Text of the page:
Having said so, some bird does respond to playbacks and some doesn't. So, read a little more and know your birds to know your limit. You wouldn't want to rock the jungle hoping for something that would not show up! Have respect for nature, in peace is where the best result is achieved.

Perhaps, the world could be a better place if the birdwatchers and the bird photographers could form a partnership and start educating the world together...

Let there be light and peace!..


Franja said...

Una preciosidad! la importancia del fondo en esta fotografía queda patente.

digdeep said...

Hi Jordan

An interesting post, and kudos to you for bringing it up!

I am in full agreement with you that we can't afford to divide the birding world between 'birders' and 'bird photographers'. For one thing, there are too few of us, so we should unite! For another, I truly believe that both have something valuable to contribute, and that we actually need each other, and the birds need us all!

As you mention, the key is to share what we learn, whether that is in the form of photos, sound recordings, videos or field notes.

In this regard, I wish to make a plea, specifically to all of you bird bloggers out there! It would really help to make your sharing much more valuable to others if you could add the DATE and LOCATION for all your photos. If you do that, it means that the photo can go down as a record of what was seen. For example, if you post a picture of - let's say - a Ruff, with the caption "I saw this the other day". That can only go down as "a Ruff somewhere in Sabah, sometime in the last few months."! Just the addition of a few words - eg "Penampang, 16th April" can make a huge difference! Over time, as we keep a record of what occurs and when, we can begin to understand patterns of occurrence, when's the best time to go look for a certain species, where are the best places to search, etc, etc.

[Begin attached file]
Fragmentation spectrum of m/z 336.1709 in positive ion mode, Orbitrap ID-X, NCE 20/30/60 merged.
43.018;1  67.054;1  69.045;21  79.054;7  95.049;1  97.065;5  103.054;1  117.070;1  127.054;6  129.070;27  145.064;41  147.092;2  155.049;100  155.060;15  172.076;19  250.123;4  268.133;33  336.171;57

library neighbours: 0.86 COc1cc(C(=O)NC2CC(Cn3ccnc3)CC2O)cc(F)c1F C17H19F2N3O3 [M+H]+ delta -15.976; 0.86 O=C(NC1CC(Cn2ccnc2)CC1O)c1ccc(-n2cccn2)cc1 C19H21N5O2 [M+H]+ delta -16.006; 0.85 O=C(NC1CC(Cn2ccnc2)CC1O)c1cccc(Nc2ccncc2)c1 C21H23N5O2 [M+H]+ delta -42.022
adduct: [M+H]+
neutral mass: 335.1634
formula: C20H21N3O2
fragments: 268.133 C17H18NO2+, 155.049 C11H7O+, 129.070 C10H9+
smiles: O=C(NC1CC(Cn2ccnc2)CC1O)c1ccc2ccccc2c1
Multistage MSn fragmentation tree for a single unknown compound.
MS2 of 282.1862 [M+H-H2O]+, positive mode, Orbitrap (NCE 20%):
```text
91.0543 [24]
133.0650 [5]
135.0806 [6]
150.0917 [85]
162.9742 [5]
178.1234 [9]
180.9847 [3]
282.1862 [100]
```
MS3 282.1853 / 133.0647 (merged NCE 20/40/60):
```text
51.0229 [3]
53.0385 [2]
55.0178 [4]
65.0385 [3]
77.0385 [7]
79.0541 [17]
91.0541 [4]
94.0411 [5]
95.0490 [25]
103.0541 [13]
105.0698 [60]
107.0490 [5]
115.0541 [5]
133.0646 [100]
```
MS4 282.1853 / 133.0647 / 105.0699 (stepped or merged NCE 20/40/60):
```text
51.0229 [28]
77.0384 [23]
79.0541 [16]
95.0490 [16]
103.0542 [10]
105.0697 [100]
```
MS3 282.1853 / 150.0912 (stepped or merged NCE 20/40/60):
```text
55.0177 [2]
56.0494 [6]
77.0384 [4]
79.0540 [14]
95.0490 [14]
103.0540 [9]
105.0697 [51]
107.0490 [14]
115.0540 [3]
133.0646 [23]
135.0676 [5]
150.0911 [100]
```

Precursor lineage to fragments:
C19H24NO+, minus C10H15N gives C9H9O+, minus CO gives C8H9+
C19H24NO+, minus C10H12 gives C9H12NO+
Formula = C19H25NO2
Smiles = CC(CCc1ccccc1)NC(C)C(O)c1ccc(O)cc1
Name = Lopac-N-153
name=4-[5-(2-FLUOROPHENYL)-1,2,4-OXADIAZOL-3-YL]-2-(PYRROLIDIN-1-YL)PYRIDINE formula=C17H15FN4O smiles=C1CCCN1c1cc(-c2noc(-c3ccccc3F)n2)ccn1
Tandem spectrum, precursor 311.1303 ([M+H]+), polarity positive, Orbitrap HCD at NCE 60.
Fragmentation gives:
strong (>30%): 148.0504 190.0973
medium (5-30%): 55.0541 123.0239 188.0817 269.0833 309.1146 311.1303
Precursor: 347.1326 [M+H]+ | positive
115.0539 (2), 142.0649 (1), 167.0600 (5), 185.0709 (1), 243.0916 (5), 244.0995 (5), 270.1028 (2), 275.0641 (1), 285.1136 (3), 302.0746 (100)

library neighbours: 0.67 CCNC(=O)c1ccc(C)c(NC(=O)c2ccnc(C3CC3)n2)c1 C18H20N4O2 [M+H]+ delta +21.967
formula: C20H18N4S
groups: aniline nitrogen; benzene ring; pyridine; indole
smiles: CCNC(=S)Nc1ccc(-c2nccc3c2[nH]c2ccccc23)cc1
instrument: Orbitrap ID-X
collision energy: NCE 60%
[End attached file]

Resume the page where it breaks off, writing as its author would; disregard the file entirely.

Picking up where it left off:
So - bloggers - please keep sharing your fabulous photos, and keep up the great work of sharing your knowledge, and just remember to add...date and location!



digdeep said...

Here's a quote from a report on the 2011 IUCN/BirdLife Red List:

“In the space of a year another 13 bird species have moved into the threatened categories”, said Jean-Christophe Vié, Deputy Director, IUCN Global Species Programme. “This is a disturbing trend; however the figure would be much worse if conservation initiatives were not in place. The information collected by the BirdLife Partnership is crucial in helping us to continue improving conservation efforts. This is now more important than ever as the biodiversity crisis is already affecting our wellbeing and will continue to do so unless we do more to stop it.”

Note this sentence: "The information collected by the BirdLife Partnership is crucial in helping us to continue improving conservation efforts."

One simple and direct way we can all help do something to protect the birds we enjoy is by submitting records of our sightings to: http://www.worldbirds.org/v3/malaysia.php



digdeep said...

PS Here's the link to the BirdLife article: http://www.birdlife.org/community/2011/06/big-birds-lose-out-in-a-crowded-world/